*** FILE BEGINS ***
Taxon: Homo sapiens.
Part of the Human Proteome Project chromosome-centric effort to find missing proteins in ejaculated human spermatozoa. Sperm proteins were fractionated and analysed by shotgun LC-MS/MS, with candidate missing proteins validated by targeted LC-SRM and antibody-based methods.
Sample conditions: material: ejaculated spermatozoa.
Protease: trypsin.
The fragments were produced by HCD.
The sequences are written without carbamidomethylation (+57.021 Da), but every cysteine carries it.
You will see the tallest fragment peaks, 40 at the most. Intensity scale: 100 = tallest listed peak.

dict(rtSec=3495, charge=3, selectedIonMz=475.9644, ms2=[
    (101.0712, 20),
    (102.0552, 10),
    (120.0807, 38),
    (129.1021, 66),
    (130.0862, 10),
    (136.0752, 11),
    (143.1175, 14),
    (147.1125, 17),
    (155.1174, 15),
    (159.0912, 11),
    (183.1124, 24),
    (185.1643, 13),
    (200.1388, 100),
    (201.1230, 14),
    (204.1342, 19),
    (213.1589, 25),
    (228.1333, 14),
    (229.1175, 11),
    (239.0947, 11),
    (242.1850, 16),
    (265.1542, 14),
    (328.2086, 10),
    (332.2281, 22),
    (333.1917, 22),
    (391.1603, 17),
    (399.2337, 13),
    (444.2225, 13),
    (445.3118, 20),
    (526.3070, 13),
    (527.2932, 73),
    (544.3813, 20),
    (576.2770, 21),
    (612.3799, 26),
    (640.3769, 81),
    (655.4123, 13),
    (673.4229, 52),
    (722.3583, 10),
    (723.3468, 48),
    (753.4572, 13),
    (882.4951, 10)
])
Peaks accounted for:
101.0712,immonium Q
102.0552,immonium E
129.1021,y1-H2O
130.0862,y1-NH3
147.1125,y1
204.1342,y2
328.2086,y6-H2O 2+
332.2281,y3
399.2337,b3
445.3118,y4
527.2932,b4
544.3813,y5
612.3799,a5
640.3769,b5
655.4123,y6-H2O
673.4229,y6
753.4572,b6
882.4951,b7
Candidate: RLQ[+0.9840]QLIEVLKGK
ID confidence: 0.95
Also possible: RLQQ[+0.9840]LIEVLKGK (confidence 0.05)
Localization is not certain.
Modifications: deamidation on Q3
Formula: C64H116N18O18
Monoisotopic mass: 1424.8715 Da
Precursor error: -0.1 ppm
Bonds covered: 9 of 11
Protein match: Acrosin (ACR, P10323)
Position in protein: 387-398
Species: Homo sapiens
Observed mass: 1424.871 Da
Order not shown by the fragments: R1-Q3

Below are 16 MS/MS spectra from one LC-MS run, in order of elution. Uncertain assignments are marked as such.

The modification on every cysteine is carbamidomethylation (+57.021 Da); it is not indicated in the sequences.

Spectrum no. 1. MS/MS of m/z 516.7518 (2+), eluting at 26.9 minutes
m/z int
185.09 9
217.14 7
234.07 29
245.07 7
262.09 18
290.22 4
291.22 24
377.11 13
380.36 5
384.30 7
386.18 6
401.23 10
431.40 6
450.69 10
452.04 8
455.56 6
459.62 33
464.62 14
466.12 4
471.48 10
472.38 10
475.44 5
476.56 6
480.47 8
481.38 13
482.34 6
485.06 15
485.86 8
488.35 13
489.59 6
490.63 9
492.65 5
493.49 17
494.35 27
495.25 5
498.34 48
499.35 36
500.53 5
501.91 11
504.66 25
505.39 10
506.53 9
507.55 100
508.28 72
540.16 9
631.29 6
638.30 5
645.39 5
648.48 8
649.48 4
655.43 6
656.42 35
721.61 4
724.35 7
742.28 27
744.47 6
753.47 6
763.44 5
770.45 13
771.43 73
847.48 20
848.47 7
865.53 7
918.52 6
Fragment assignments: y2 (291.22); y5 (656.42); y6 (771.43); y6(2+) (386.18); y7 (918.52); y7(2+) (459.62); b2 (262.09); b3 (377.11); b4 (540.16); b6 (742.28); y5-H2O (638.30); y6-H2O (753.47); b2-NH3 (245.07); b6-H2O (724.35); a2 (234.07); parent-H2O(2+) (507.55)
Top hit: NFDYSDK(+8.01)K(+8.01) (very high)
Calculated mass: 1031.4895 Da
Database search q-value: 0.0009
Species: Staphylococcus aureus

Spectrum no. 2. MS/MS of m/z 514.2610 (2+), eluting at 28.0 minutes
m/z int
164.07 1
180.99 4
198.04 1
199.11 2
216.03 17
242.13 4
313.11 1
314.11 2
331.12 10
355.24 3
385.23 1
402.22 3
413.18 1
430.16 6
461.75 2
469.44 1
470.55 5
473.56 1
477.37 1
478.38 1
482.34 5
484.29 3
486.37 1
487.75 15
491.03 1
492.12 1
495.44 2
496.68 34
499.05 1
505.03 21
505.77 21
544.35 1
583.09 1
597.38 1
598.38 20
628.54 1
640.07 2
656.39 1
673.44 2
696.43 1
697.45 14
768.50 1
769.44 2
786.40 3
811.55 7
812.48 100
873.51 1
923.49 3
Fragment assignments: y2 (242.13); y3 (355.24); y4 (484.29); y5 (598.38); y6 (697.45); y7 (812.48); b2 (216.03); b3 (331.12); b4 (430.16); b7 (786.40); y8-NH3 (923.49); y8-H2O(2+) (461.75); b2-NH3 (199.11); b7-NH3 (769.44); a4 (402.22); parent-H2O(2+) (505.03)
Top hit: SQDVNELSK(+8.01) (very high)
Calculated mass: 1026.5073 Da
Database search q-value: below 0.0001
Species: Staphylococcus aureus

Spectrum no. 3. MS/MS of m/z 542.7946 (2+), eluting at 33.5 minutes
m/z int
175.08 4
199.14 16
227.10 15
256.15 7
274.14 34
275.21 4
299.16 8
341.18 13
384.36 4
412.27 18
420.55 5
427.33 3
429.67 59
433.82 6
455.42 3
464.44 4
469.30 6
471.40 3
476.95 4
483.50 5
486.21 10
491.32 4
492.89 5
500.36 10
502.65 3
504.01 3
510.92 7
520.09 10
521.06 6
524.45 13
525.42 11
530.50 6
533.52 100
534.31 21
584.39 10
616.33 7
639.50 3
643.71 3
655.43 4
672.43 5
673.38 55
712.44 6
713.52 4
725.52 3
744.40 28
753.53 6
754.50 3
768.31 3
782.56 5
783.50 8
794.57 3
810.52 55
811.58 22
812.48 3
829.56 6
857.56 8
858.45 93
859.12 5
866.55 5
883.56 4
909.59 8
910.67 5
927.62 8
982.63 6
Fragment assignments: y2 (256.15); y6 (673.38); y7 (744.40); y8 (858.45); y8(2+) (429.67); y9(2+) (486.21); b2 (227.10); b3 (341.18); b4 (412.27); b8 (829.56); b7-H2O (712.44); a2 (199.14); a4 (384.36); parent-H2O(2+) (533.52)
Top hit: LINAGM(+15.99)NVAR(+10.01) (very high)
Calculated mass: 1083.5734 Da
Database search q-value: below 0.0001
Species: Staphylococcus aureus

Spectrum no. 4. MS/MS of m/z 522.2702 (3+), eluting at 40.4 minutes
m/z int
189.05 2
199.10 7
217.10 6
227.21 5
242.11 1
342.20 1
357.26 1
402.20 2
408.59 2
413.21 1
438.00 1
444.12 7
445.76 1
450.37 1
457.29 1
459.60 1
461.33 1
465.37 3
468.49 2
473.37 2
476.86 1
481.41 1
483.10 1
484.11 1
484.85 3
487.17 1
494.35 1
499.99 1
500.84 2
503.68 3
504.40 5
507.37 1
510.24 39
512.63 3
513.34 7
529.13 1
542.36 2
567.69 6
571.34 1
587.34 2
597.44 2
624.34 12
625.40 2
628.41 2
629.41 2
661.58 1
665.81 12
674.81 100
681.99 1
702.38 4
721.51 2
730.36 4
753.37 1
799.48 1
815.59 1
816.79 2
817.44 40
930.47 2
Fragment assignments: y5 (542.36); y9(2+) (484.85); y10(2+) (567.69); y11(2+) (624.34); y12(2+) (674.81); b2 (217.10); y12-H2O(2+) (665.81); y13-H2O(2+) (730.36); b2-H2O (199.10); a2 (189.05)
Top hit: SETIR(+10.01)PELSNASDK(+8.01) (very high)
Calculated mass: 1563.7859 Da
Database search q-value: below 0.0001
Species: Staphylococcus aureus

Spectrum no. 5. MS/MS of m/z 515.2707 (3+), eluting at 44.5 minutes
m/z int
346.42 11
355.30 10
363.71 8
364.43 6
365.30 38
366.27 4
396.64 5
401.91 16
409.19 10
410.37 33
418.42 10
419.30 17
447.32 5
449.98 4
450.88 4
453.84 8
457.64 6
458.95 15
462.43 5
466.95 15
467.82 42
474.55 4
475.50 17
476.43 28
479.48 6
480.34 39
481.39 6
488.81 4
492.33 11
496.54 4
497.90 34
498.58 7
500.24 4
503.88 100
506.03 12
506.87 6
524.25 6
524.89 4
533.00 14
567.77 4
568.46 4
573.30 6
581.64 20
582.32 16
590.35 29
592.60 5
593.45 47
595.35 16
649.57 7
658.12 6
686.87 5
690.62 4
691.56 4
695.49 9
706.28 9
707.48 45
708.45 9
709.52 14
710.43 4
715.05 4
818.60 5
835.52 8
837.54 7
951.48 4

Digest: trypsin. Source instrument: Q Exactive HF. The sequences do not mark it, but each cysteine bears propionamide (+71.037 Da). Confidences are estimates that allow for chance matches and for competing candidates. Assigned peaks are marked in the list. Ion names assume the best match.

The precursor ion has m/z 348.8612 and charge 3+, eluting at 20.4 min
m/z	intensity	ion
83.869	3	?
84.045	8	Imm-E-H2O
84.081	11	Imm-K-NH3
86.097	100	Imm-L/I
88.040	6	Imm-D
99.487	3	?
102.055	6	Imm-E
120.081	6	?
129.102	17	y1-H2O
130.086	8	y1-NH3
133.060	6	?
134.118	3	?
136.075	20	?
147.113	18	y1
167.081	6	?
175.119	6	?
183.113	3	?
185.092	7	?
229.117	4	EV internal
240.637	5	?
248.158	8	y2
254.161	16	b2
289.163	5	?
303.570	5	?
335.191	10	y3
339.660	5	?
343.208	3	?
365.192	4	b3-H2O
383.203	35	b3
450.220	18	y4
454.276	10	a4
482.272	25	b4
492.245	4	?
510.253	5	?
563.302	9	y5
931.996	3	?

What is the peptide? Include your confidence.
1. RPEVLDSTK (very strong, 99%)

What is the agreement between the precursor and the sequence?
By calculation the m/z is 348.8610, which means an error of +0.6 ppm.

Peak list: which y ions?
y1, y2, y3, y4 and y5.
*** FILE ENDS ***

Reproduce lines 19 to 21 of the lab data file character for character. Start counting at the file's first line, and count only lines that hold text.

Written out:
    (183.1124, 24),
    (185.1643, 13),
    (200.1388, 100),